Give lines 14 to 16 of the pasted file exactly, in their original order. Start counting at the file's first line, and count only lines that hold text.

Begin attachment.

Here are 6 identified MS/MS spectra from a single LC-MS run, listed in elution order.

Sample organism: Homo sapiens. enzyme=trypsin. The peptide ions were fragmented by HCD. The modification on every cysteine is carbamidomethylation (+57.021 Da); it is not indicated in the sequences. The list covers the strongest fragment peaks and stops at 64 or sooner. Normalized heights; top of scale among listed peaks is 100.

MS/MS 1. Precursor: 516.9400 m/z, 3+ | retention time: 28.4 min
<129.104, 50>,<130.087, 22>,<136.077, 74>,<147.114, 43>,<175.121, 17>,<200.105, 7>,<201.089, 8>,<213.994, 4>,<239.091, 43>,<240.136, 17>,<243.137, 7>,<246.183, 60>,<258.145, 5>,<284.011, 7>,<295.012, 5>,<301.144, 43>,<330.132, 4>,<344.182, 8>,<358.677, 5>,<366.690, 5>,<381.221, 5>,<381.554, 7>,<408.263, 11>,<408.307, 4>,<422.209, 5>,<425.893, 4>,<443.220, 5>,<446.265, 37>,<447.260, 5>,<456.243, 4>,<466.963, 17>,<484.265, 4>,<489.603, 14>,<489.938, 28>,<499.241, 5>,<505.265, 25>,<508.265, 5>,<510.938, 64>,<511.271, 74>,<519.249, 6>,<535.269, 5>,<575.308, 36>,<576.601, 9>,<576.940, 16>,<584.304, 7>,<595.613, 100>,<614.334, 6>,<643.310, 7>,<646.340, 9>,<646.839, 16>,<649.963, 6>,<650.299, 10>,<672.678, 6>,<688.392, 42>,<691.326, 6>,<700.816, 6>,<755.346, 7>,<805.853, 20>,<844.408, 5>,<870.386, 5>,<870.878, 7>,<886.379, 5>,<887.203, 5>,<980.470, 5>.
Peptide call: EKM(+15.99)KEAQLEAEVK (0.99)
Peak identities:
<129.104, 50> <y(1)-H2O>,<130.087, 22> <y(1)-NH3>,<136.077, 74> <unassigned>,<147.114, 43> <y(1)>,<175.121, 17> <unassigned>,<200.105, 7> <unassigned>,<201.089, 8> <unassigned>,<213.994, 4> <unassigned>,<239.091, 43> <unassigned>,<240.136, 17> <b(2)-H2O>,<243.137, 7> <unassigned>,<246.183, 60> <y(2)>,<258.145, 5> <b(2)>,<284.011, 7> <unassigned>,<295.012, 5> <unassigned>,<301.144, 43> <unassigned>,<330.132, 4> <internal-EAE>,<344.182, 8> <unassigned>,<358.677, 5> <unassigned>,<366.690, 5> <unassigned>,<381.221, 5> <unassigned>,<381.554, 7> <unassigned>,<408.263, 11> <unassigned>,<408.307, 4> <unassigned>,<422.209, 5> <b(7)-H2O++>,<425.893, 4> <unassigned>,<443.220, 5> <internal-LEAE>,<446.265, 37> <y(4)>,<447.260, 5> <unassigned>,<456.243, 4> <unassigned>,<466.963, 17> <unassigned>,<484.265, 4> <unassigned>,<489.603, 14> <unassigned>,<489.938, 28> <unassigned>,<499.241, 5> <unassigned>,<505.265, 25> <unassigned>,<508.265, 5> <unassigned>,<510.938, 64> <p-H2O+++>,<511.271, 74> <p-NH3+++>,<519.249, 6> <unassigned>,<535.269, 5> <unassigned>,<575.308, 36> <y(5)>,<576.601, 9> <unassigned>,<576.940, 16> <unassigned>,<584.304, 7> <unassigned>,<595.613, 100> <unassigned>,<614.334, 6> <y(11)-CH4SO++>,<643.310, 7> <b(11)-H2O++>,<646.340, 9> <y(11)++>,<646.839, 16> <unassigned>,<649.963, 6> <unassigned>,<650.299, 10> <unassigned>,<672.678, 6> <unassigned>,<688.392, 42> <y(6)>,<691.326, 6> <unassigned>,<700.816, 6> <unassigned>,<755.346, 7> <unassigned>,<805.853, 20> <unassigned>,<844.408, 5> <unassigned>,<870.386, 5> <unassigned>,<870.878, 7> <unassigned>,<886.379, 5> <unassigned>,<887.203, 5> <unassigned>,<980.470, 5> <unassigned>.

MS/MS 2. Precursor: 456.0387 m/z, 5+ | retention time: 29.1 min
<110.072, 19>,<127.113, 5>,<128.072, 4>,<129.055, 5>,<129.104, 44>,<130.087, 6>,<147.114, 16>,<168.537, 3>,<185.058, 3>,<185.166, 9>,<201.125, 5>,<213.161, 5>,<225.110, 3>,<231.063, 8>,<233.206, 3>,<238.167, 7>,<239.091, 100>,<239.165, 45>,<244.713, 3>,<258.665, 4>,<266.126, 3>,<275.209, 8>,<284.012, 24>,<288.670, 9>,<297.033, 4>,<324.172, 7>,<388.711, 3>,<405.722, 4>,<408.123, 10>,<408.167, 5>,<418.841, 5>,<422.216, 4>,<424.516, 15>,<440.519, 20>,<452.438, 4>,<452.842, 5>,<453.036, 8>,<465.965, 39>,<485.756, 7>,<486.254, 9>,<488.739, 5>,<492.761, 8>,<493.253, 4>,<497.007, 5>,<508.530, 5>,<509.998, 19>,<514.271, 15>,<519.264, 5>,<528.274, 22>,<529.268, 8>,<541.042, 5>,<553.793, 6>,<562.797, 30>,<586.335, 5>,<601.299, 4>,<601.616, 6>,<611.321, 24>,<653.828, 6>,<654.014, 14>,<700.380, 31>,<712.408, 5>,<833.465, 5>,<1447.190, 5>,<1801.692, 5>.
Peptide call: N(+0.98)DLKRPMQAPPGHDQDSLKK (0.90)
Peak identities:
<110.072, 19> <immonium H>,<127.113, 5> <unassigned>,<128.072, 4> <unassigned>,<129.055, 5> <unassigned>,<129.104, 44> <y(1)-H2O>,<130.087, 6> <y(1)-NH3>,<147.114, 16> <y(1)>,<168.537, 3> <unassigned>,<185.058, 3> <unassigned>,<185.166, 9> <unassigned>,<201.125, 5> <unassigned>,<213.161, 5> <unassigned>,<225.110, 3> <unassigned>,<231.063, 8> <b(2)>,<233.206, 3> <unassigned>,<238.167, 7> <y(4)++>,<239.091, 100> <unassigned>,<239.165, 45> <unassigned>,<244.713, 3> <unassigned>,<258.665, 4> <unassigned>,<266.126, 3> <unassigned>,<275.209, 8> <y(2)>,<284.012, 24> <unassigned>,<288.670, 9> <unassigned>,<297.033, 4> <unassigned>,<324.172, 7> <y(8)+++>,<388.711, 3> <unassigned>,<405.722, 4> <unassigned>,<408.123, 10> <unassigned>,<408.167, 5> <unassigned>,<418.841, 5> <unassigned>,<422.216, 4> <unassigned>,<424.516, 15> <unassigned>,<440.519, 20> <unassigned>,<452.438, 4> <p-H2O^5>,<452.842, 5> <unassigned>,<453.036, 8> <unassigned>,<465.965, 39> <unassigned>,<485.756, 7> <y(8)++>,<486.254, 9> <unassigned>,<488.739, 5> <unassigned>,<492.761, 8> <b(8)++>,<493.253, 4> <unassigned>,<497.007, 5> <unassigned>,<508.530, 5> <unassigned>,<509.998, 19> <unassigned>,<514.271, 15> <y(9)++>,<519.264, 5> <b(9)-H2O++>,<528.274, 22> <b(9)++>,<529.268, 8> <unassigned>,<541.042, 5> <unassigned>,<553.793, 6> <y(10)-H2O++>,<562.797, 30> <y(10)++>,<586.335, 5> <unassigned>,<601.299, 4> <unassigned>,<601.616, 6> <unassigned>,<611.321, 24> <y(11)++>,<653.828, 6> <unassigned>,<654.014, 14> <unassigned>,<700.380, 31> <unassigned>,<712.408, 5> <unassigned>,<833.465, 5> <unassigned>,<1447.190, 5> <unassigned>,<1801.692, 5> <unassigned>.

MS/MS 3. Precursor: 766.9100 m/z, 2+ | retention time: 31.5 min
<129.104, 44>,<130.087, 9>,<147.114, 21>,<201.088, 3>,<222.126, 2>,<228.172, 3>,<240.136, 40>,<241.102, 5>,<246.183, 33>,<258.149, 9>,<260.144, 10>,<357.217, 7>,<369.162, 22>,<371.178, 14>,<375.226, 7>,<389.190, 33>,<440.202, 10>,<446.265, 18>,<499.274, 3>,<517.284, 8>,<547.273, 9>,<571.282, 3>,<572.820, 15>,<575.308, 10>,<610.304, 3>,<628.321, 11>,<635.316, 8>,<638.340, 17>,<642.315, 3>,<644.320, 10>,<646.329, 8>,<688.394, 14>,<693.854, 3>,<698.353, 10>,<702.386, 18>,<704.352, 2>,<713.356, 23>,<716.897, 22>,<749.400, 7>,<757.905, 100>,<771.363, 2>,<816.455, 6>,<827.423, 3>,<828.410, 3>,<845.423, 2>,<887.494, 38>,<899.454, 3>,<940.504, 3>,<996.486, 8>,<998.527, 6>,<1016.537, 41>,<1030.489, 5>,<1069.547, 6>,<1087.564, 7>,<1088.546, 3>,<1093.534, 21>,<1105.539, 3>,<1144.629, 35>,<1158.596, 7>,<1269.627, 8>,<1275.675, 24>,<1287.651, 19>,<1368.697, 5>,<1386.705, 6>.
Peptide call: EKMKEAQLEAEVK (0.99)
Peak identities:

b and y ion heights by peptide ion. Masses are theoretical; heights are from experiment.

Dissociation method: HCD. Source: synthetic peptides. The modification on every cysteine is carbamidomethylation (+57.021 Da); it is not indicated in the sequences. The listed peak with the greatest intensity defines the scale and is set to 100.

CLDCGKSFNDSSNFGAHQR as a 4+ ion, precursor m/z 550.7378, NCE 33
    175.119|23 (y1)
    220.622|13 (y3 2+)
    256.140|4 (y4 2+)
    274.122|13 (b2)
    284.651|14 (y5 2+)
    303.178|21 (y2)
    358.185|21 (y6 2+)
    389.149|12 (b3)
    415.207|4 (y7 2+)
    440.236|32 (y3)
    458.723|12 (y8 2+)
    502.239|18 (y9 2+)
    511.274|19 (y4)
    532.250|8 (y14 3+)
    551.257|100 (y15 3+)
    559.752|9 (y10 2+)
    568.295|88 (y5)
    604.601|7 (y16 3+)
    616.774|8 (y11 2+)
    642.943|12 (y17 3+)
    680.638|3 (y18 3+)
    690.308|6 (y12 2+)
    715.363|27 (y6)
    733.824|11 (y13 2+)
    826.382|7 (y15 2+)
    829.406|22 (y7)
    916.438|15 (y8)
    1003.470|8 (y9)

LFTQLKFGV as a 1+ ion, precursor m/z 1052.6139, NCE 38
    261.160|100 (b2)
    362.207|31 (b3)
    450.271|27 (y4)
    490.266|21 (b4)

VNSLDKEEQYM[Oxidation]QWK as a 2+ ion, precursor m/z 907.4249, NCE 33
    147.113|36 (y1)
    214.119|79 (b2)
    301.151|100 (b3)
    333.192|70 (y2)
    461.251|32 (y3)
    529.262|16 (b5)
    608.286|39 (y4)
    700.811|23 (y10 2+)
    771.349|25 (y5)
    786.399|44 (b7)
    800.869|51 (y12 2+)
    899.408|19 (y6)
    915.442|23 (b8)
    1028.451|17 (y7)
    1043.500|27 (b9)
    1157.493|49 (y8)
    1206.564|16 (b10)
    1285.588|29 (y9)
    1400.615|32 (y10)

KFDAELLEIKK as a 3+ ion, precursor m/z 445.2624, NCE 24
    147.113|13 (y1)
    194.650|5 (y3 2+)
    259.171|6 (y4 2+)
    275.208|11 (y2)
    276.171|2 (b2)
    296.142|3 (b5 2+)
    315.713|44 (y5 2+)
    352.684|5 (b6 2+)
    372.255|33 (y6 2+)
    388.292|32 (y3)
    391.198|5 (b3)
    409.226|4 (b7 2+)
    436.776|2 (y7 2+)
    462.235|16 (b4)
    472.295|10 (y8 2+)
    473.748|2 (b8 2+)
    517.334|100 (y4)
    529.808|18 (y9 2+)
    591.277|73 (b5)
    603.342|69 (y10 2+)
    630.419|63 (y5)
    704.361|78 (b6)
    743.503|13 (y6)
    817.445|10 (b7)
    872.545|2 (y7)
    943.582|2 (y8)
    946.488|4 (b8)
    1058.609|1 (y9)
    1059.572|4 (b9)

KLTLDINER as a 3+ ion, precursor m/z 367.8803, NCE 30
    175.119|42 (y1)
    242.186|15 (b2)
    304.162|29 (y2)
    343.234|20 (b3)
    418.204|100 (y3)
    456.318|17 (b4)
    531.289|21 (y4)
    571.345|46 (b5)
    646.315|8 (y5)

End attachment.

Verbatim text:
<129.104, 44>,<130.087, 9>,<147.114, 21>,<201.088, 3>,<222.126, 2>,<228.172, 3>,<240.136, 40>,<241.102, 5>,<246.183, 33>,<258.149, 9>,<260.144, 10>,<357.217, 7>,<369.162, 22>,<371.178, 14>,<375.226, 7>,<389.190, 33>,<440.202, 10>,<446.265, 18>,<499.274, 3>,<517.284, 8>,<547.273, 9>,<571.282, 3>,<572.820, 15>,<575.308, 10>,<610.304, 3>,<628.321, 11>,<635.316, 8>,<638.340, 17>,<642.315, 3>,<644.320, 10>,<646.329, 8>,<688.394, 14>,<693.854, 3>,<698.353, 10>,<702.386, 18>,<704.352, 2>,<713.356, 23>,<716.897, 22>,<749.400, 7>,<757.905, 100>,<771.363, 2>,<816.455, 6>,<827.423, 3>,<828.410, 3>,<845.423, 2>,<887.494, 38>,<899.454, 3>,<940.504, 3>,<996.486, 8>,<998.527, 6>,<1016.537, 41>,<1030.489, 5>,<1069.547, 6>,<1087.564, 7>,<1088.546, 3>,<1093.534, 21>,<1105.539, 3>,<1144.629, 35>,<1158.596, 7>,<1269.627, 8>,<1275.675, 24>,<1287.651, 19>,<1368.697, 5>,<1386.705, 6>.
Peptide call: EKMKEAQLEAEVK (0.99)
Peak identities: